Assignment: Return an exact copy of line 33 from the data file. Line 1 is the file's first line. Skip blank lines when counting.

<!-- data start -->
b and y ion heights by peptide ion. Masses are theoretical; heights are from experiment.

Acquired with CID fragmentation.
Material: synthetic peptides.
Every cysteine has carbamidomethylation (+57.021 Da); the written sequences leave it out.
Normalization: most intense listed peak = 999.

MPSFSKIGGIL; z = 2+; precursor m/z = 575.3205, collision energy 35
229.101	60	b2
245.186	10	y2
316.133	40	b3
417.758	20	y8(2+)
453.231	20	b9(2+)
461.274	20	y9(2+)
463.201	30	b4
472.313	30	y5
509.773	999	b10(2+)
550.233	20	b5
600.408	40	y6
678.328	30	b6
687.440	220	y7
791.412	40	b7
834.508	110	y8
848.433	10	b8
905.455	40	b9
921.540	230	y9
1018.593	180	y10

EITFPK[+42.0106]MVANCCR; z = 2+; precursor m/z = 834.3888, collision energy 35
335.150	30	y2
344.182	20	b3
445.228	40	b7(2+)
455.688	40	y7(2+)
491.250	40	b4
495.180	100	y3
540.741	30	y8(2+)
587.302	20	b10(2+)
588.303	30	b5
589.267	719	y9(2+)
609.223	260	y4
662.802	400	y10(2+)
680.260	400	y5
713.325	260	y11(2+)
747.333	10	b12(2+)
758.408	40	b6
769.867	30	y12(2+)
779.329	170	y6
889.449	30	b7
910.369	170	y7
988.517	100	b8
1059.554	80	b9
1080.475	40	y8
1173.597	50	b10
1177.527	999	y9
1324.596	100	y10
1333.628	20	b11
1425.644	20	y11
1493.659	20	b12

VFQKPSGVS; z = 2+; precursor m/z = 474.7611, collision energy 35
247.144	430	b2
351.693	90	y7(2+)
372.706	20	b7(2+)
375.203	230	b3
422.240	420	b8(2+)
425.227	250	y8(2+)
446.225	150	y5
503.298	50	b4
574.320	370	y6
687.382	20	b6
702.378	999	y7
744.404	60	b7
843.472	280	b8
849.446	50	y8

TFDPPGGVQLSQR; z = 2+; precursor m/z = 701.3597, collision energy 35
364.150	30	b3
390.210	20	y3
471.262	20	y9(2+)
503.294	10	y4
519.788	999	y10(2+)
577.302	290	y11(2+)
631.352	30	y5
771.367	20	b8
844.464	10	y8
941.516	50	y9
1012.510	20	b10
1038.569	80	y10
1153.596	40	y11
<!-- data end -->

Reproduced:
540.741	30	y8(2+)